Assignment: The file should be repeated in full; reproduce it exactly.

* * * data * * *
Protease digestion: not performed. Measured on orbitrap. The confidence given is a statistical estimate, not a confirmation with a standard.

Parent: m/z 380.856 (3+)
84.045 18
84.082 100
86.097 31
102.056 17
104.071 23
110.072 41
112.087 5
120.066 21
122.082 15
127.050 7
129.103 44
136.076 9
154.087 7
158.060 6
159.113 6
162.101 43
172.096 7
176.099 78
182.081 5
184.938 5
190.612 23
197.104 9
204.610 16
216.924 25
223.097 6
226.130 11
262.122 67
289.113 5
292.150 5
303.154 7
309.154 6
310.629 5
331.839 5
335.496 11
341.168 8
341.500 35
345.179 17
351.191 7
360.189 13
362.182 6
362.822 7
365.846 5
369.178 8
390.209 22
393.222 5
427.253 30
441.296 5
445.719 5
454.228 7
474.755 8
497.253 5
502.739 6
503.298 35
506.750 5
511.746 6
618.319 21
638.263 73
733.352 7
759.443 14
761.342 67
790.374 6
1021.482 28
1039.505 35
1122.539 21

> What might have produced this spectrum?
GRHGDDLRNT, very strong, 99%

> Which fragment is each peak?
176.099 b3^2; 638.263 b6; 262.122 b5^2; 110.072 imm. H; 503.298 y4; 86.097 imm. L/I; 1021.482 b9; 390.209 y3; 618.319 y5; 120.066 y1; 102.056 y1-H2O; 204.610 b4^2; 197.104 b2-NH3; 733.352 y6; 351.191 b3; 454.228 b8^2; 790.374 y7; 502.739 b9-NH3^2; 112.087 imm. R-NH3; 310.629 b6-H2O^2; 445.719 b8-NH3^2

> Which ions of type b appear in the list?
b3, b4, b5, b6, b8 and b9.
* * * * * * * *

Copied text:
Protease digestion: not performed. Measured on orbitrap. The confidence given is a statistical estimate, not a confirmation with a standard.

Parent: m/z 380.856 (3+)
84.045 18
84.082 100
86.097 31
102.056 17
104.071 23
110.072 41
112.087 5
120.066 21
122.082 15
127.050 7
129.103 44
136.076 9
154.087 7
158.060 6
159.113 6
162.101 43
172.096 7
176.099 78
182.081 5
184.938 5
190.612 23
197.104 9
204.610 16
216.924 25
223.097 6
226.130 11
262.122 67
289.113 5
292.150 5
303.154 7
309.154 6
310.629 5
331.839 5
335.496 11
341.168 8
341.500 35
345.179 17
351.191 7
360.189 13
362.182 6
362.822 7
365.846 5
369.178 8
390.209 22
393.222 5
427.253 30
441.296 5
445.719 5
454.228 7
474.755 8
497.253 5
502.739 6
503.298 35
506.750 5
511.746 6
618.319 21
638.263 73
733.352 7
759.443 14
761.342 67
790.374 6
1021.482 28
1039.505 35
1122.539 21

> What might have produced this spectrum?
GRHGDDLRNT, very strong, 99%

> Which fragment is each peak?
176.099 b3^2; 638.263 b6; 262.122 b5^2; 110.072 imm. H; 503.298 y4; 86.097 imm. L/I; 1021.482 b9; 390.209 y3; 618.319 y5; 120.066 y1; 102.056 y1-H2O; 204.610 b4^2; 197.104 b2-NH3; 733.352 y6; 351.191 b3; 454.228 b8^2; 790.374 y7; 502.739 b9-NH3^2; 112.087 imm. R-NH3; 310.629 b6-H2O^2; 445.719 b8-NH3^2

> Which ions of type b appear in the list?
b3, b4, b5, b6, b8 and b9.